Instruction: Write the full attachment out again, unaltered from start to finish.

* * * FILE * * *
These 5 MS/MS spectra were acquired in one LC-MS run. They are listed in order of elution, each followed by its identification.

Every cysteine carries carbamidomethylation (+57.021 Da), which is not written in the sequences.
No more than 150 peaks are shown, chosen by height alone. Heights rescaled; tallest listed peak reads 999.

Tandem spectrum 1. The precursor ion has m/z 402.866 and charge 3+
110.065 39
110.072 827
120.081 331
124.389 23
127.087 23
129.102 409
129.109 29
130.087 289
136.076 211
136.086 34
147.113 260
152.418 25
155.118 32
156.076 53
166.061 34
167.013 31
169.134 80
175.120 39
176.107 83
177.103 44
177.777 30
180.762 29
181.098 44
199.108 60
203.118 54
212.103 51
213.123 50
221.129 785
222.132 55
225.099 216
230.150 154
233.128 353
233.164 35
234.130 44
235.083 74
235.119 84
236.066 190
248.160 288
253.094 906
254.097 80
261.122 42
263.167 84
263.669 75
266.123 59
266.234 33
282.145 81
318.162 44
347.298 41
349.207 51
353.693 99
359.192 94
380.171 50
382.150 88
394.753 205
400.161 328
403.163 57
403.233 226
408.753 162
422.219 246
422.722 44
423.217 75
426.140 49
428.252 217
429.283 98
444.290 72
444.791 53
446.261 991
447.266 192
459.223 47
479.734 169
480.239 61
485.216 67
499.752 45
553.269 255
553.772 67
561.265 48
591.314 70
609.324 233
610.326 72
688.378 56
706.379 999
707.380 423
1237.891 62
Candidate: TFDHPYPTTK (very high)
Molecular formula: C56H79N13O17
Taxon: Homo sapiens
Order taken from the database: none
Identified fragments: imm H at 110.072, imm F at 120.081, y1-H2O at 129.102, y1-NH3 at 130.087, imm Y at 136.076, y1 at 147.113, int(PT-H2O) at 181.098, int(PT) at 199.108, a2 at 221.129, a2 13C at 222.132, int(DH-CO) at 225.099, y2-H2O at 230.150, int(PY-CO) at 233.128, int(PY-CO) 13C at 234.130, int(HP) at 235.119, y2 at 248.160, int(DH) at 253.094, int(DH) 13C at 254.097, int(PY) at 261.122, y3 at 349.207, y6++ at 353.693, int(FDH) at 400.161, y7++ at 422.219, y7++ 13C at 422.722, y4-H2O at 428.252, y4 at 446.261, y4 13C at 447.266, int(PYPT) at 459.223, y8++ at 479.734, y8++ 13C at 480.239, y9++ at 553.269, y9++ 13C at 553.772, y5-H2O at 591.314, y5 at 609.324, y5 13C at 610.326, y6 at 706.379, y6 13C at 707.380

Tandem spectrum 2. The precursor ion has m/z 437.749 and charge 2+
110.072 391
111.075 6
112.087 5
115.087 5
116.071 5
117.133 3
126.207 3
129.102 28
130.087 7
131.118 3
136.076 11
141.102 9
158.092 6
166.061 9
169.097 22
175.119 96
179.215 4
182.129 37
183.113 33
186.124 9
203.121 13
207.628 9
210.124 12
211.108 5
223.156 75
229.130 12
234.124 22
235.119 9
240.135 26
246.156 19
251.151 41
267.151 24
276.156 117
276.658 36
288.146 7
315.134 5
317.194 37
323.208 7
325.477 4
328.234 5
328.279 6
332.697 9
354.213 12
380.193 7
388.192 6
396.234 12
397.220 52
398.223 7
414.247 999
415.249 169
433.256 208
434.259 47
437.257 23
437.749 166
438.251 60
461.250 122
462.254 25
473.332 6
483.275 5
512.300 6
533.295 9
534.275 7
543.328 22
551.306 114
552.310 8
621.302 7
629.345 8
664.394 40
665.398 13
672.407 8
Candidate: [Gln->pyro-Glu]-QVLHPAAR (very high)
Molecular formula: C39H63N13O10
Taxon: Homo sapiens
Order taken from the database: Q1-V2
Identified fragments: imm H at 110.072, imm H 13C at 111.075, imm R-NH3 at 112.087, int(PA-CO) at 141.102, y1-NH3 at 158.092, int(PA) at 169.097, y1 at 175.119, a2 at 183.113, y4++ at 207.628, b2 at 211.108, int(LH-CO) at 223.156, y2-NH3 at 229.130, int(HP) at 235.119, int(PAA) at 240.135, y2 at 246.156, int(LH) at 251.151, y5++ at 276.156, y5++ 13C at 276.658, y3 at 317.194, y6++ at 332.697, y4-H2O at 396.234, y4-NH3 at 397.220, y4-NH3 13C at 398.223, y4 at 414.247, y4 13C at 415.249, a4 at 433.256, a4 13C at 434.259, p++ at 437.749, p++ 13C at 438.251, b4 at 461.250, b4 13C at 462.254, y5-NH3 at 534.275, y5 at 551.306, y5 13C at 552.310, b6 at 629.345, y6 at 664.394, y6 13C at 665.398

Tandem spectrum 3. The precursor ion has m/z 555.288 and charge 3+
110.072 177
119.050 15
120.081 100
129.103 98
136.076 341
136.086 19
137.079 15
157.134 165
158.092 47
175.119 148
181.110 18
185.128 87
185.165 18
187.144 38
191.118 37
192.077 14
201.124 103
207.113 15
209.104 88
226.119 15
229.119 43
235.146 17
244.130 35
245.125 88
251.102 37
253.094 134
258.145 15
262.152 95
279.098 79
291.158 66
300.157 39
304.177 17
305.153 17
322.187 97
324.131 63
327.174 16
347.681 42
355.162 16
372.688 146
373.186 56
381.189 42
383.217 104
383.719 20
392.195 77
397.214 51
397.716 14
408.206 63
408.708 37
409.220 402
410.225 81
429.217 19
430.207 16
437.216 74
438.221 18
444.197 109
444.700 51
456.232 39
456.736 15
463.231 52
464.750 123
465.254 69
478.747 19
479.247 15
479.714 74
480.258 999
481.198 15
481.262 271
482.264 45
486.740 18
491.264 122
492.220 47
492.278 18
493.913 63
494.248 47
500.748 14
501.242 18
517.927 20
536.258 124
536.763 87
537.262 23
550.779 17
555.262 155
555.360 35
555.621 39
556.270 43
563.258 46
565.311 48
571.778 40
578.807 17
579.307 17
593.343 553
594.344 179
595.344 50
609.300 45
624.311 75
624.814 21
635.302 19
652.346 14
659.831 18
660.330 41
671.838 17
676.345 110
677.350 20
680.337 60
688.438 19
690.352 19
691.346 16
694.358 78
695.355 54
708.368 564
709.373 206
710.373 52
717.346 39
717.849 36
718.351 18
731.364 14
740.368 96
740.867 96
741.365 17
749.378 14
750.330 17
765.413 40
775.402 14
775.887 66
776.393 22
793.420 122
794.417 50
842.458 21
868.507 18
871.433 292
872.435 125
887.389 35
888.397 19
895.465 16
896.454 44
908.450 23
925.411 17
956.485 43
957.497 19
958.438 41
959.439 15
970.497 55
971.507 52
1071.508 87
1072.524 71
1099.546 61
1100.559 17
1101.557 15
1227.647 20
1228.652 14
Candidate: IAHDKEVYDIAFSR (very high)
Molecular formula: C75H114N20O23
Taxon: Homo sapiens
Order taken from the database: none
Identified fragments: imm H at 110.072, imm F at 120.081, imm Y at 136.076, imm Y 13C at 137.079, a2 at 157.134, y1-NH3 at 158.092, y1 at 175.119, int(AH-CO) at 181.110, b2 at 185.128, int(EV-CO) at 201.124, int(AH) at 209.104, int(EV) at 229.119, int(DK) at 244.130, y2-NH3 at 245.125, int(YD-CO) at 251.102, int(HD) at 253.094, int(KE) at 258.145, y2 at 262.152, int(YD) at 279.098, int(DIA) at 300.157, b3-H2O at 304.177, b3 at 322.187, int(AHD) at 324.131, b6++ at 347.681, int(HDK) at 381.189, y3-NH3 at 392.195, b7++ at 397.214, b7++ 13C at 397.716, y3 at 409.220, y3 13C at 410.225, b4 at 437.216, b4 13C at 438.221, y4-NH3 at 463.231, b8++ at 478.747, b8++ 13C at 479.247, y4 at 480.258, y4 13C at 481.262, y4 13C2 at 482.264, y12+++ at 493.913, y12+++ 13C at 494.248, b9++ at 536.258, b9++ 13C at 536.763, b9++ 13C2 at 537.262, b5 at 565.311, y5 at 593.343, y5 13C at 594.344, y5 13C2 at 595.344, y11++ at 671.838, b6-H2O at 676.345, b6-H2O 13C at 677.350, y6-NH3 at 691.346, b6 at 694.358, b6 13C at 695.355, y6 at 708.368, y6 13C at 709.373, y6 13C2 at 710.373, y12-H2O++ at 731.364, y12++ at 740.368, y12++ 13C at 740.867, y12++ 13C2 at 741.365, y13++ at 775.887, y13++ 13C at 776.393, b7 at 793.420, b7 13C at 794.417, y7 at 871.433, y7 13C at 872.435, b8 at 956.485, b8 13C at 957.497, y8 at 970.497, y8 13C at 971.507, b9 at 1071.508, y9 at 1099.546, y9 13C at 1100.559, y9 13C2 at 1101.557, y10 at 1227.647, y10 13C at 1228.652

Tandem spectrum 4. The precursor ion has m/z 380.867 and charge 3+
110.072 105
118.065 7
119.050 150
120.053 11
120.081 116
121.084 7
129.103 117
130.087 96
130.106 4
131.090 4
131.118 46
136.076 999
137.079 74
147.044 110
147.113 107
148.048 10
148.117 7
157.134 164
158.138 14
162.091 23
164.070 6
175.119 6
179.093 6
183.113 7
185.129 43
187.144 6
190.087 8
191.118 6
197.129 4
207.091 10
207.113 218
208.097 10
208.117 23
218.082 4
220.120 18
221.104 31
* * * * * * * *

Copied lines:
These 5 MS/MS spectra were acquired in one LC-MS run. They are listed in order of elution, each followed by its identification.

Every cysteine carries carbamidomethylation (+57.021 Da), which is not written in the sequences.
No more than 150 peaks are shown, chosen by height alone. Heights rescaled; tallest listed peak reads 999.

Tandem spectrum 1. The precursor ion has m/z 402.866 and charge 3+
110.065 39
110.072 827
120.081 331
124.389 23
127.087 23
129.102 409
129.109 29
130.087 289
136.076 211
136.086 34
147.113 260
152.418 25
155.118 32
156.076 53
166.061 34
167.013 31
169.134 80
175.120 39
176.107 83
177.103 44
177.777 30
180.762 29
181.098 44
199.108 60
203.118 54
212.103 51
213.123 50
221.129 785
222.132 55
225.099 216
230.150 154
233.128 353
233.164 35
234.130 44
235.083 74
235.119 84
236.066 190
248.160 288
253.094 906
254.097 80
261.122 42
263.167 84
263.669 75
266.123 59
266.234 33
282.145 81
318.162 44
347.298 41
349.207 51
353.693 99
359.192 94
380.171 50
382.150 88
394.753 205
400.161 328
403.163 57
403.233 226
408.753 162
422.219 246
422.722 44
423.217 75
426.140 49
428.252 217
429.283 98
444.290 72
444.791 53
446.261 991
447.266 192
459.223 47
479.734 169
480.239 61
485.216 67
499.752 45
553.269 255
553.772 67
561.265 48
591.314 70
609.324 233
610.326 72
688.378 56
706.379 999
707.380 423
1237.891 62
Candidate: TFDHPYPTTK (very high)
Molecular formula: C56H79N13O17
Taxon: Homo sapiens
Order taken from the database: none
Identified fragments: imm H at 110.072, imm F at 120.081, y1-H2O at 129.102, y1-NH3 at 130.087, imm Y at 136.076, y1 at 147.113, int(PT-H2O) at 181.098, int(PT) at 199.108, a2 at 221.129, a2 13C at 222.132, int(DH-CO) at 225.099, y2-H2O at 230.150, int(PY-CO) at 233.128, int(PY-CO) 13C at 234.130, int(HP) at 235.119, y2 at 248.160, int(DH) at 253.094, int(DH) 13C at 254.097, int(PY) at 261.122, y3 at 349.207, y6++ at 353.693, int(FDH) at 400.161, y7++ at 422.219, y7++ 13C at 422.722, y4-H2O at 428.252, y4 at 446.261, y4 13C at 447.266, int(PYPT) at 459.223, y8++ at 479.734, y8++ 13C at 480.239, y9++ at 553.269, y9++ 13C at 553.772, y5-H2O at 591.314, y5 at 609.324, y5 13C at 610.326, y6 at 706.379, y6 13C at 707.380

Tandem spectrum 2. The precursor ion has m/z 437.749 and charge 2+
110.072 391
111.075 6
112.087 5
115.087 5
116.071 5
117.133 3
126.207 3
129.102 28
130.087 7
131.118 3
136.076 11
141.102 9
158.092 6
166.061 9
169.097 22
175.119 96
179.215 4
182.129 37
183.113 33
186.124 9
203.121 13
207.628 9
210.124 12
211.108 5
223.156 75
229.130 12
234.124 22
235.119 9
240.135 26
246.156 19
251.151 41
267.151 24
276.156 117
276.658 36
288.146 7
315.134 5
317.194 37
323.208 7
325.477 4
328.234 5
328.279 6
332.697 9
354.213 12
380.193 7
388.192 6
396.234 12
397.220 52
398.223 7
414.247 999
415.249 169
433.256 208
434.259 47
437.257 23
437.749 166
438.251 60
461.250 122
462.254 25
473.332 6
483.275 5
512.300 6
533.295 9
534.275 7
543.328 22
551.306 114
552.310 8
621.302 7
629.345 8
664.394 40
665.398 13
672.407 8
Candidate: [Gln->pyro-Glu]-QVLHPAAR (very high)
Molecular formula: C39H63N13O10
Taxon: Homo sapiens
Order taken from the database: Q1-V2
Identified fragments: imm H at 110.072, imm H 13C at 111.075, imm R-NH3 at 112.087, int(PA-CO) at 141.102, y1-NH3 at 158.092, int(PA) at 169.097, y1 at 175.119, a2 at 183.113, y4++ at 207.628, b2 at 211.108, int(LH-CO) at 223.156, y2-NH3 at 229.130, int(HP) at 235.119, int(PAA) at 240.135, y2 at 246.156, int(LH) at 251.151, y5++ at 276.156, y5++ 13C at 276.658, y3 at 317.194, y6++ at 332.697, y4-H2O at 396.234, y4-NH3 at 397.220, y4-NH3 13C at 398.223, y4 at 414.247, y4 13C at 415.249, a4 at 433.256, a4 13C at 434.259, p++ at 437.749, p++ 13C at 438.251, b4 at 461.250, b4 13C at 462.254, y5-NH3 at 534.275, y5 at 551.306, y5 13C at 552.310, b6 at 629.345, y6 at 664.394, y6 13C at 665.398

Tandem spectrum 3. The precursor ion has m/z 555.288 and charge 3+
110.072 177
119.050 15
120.081 100
129.103 98
136.076 341
136.086 19
137.079 15
157.134 165
158.092 47
175.119 148
181.110 18
185.128 87
185.165 18
187.144 38
191.118 37
192.077 14
201.124 103
207.113 15
209.104 88
226.119 15
229.119 43
235.146 17
244.130 35
245.125 88
251.102 37
253.094 134
258.145 15
262.152 95
279.098 79
291.158 66
300.157 39
304.177 17
305.153 17
322.187 97
324.131 63
327.174 16
347.681 42
355.162 16
372.688 146
373.186 56
381.189 42
383.217 104
383.719 20
392.195 77
397.214 51
397.716 14
408.206 63
408.708 37
409.220 402
410.225 81
429.217 19
430.207 16
437.216 74
438.221 18
444.197 109
444.700 51
456.232 39
456.736 15
463.231 52
464.750 123
465.254 69
478.747 19
479.247 15
479.714 74
480.258 999
481.198 15
481.262 271
482.264 45
486.740 18
491.264 122
492.220 47
492.278 18
493.913 63
494.248 47
500.748 14
501.242 18
517.927 20
536.258 124
536.763 87
537.262 23
550.779 17
555.262 155
555.360 35
555.621 39
556.270 43
563.258 46
565.311 48
571.778 40
578.807 17
579.307 17
593.343 553
594.344 179
595.344 50
609.300 45
624.311 75
624.814 21
635.302 19
652.346 14
659.831 18
660.330 41
671.838 17
676.345 110
677.350 20
680.337 60
688.438 19
690.352 19
691.346 16
694.358 78
695.355 54
708.368 564
709.373 206
710.373 52
717.346 39
717.849 36
718.351 18
731.364 14
740.368 96
740.867 96
741.365 17
749.378 14
750.330 17
765.413 40
775.402 14
775.887 66
776.393 22
793.420 122
794.417 50
842.458 21
868.507 18
871.433 292
872.435 125
887.389 35
888.397 19
895.465 16
896.454 44
908.450 23
925.411 17
956.485 43
957.497 19
958.438 41
959.439 15
970.497 55
971.507 52
1071.508 87
1072.524 71
1099.546 61
1100.559 17
1101.557 15
1227.647 20
1228.652 14
Candidate: IAHDKEVYDIAFSR (very high)
Molecular formula: C75H114N20O23
Taxon: Homo sapiens
Order taken from the database: none
Identified fragments: imm H at 110.072, imm F at 120.081, imm Y at 136.076, imm Y 13C at 137.079, a2 at 157.134, y1-NH3 at 158.092, y1 at 175.119, int(AH-CO) at 181.110, b2 at 185.128, int(EV-CO) at 201.124, int(AH) at 209.104, int(EV) at 229.119, int(DK) at 244.130, y2-NH3 at 245.125, int(YD-CO) at 251.102, int(HD) at 253.094, int(KE) at 258.145, y2 at 262.152, int(YD) at 279.098, int(DIA) at 300.157, b3-H2O at 304.177, b3 at 322.187, int(AHD) at 324.131, b6++ at 347.681, int(HDK) at 381.189, y3-NH3 at 392.195, b7++ at 397.214, b7++ 13C at 397.716, y3 at 409.220, y3 13C at 410.225, b4 at 437.216, b4 13C at 438.221, y4-NH3 at 463.231, b8++ at 478.747, b8++ 13C at 479.247, y4 at 480.258, y4 13C at 481.262, y4 13C2 at 482.264, y12+++ at 493.913, y12+++ 13C at 494.248, b9++ at 536.258, b9++ 13C at 536.763, b9++ 13C2 at 537.262, b5 at 565.311, y5 at 593.343, y5 13C at 594.344, y5 13C2 at 595.344, y11++ at 671.838, b6-H2O at 676.345, b6-H2O 13C at 677.350, y6-NH3 at 691.346, b6 at 694.358, b6 13C at 695.355, y6 at 708.368, y6 13C at 709.373, y6 13C2 at 710.373, y12-H2O++ at 731.364, y12++ at 740.368, y12++ 13C at 740.867, y12++ 13C2 at 741.365, y13++ at 775.887, y13++ 13C at 776.393, b7 at 793.420, b7 13C at 794.417, y7 at 871.433, y7 13C at 872.435, b8 at 956.485, b8 13C at 957.497, y8 at 970.497, y8 13C at 971.507, b9 at 1071.508, y9 at 1099.546, y9 13C at 1100.559, y9 13C2 at 1101.557, y10 at 1227.647, y10 13C at 1228.652

Tandem spectrum 4. The precursor ion has m/z 380.867 and charge 3+
110.072 105
118.065 7
119.050 150
120.053 11
120.081 116
121.084 7
129.103 117
130.087 96
130.106 4
131.090 4
131.118 46
136.076 999
137.079 74
147.044 110
147.113 107
148.048 10
148.117 7
157.134 164
158.138 14
162.091 23
164.070 6
175.119 6
179.093 6
183.113 7
185.129 43
187.144 6
190.087 8
191.118 6
197.129 4
207.091 10
207.113 218
208.097 10
208.117 23
218.082 4
220.120 18
221.104 31